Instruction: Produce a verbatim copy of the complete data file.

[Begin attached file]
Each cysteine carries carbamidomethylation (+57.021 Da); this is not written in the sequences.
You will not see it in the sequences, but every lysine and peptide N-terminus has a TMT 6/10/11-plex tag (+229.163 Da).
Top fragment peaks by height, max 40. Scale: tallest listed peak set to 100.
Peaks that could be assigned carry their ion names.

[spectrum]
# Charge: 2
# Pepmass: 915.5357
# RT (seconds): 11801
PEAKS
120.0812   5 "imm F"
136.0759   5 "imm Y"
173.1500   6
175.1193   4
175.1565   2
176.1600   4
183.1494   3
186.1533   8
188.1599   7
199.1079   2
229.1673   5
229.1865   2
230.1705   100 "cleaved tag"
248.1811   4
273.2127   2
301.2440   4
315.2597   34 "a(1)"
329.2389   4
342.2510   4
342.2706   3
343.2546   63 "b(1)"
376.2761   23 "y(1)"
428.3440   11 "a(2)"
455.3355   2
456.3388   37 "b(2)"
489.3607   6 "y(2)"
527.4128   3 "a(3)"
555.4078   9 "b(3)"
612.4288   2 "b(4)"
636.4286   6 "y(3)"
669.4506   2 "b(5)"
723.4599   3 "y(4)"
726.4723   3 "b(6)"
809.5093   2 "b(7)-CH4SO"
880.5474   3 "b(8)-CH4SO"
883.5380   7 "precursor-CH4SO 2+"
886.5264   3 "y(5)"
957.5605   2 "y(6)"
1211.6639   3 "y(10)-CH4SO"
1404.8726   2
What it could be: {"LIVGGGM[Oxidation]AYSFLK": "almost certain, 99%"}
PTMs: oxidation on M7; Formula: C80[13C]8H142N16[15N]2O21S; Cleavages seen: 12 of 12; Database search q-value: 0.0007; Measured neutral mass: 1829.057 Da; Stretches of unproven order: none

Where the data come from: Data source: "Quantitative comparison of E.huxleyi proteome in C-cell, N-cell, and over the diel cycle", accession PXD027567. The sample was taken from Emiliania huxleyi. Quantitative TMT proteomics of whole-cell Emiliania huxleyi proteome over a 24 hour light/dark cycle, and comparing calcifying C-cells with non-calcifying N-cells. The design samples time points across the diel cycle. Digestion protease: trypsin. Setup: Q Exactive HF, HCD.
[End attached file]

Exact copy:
Each cysteine carries carbamidomethylation (+57.021 Da); this is not written in the sequences.
You will not see it in the sequences, but every lysine and peptide N-terminus has a TMT 6/10/11-plex tag (+229.163 Da).
Top fragment peaks by height, max 40. Scale: tallest listed peak set to 100.
Peaks that could be assigned carry their ion names.

[spectrum]
# Charge: 2
# Pepmass: 915.5357
# RT (seconds): 11801
PEAKS
120.0812   5 "imm F"
136.0759   5 "imm Y"
173.1500   6
175.1193   4
175.1565   2
176.1600   4
183.1494   3
186.1533   8
188.1599   7
199.1079   2
229.1673   5
229.1865   2
230.1705   100 "cleaved tag"
248.1811   4
273.2127   2
301.2440   4
315.2597   34 "a(1)"
329.2389   4
342.2510   4
342.2706   3
343.2546   63 "b(1)"
376.2761   23 "y(1)"
428.3440   11 "a(2)"
455.3355   2
456.3388   37 "b(2)"
489.3607   6 "y(2)"
527.4128   3 "a(3)"
555.4078   9 "b(3)"
612.4288   2 "b(4)"
636.4286   6 "y(3)"
669.4506   2 "b(5)"
723.4599   3 "y(4)"
726.4723   3 "b(6)"
809.5093   2 "b(7)-CH4SO"
880.5474   3 "b(8)-CH4SO"
883.5380   7 "precursor-CH4SO 2+"
886.5264   3 "y(5)"
957.5605   2 "y(6)"
1211.6639   3 "y(10)-CH4SO"
1404.8726   2
What it could be: {"LIVGGGM[Oxidation]AYSFLK": "almost certain, 99%"}
PTMs: oxidation on M7; Formula: C80[13C]8H142N16[15N]2O21S; Cleavages seen: 12 of 12; Database search q-value: 0.0007; Measured neutral mass: 1829.057 Da; Stretches of unproven order: none

Where the data come from: Data source: "Quantitative comparison of E.huxleyi proteome in C-cell, N-cell, and over the diel cycle", accession PXD027567. The sample was taken from Emiliania huxleyi. Quantitative TMT proteomics of whole-cell Emiliania huxleyi proteome over a 24 hour light/dark cycle, and comparing calcifying C-cells with non-calcifying N-cells. The design samples time points across the diel cycle. Digestion protease: trypsin. Setup: Q Exactive HF, HCD.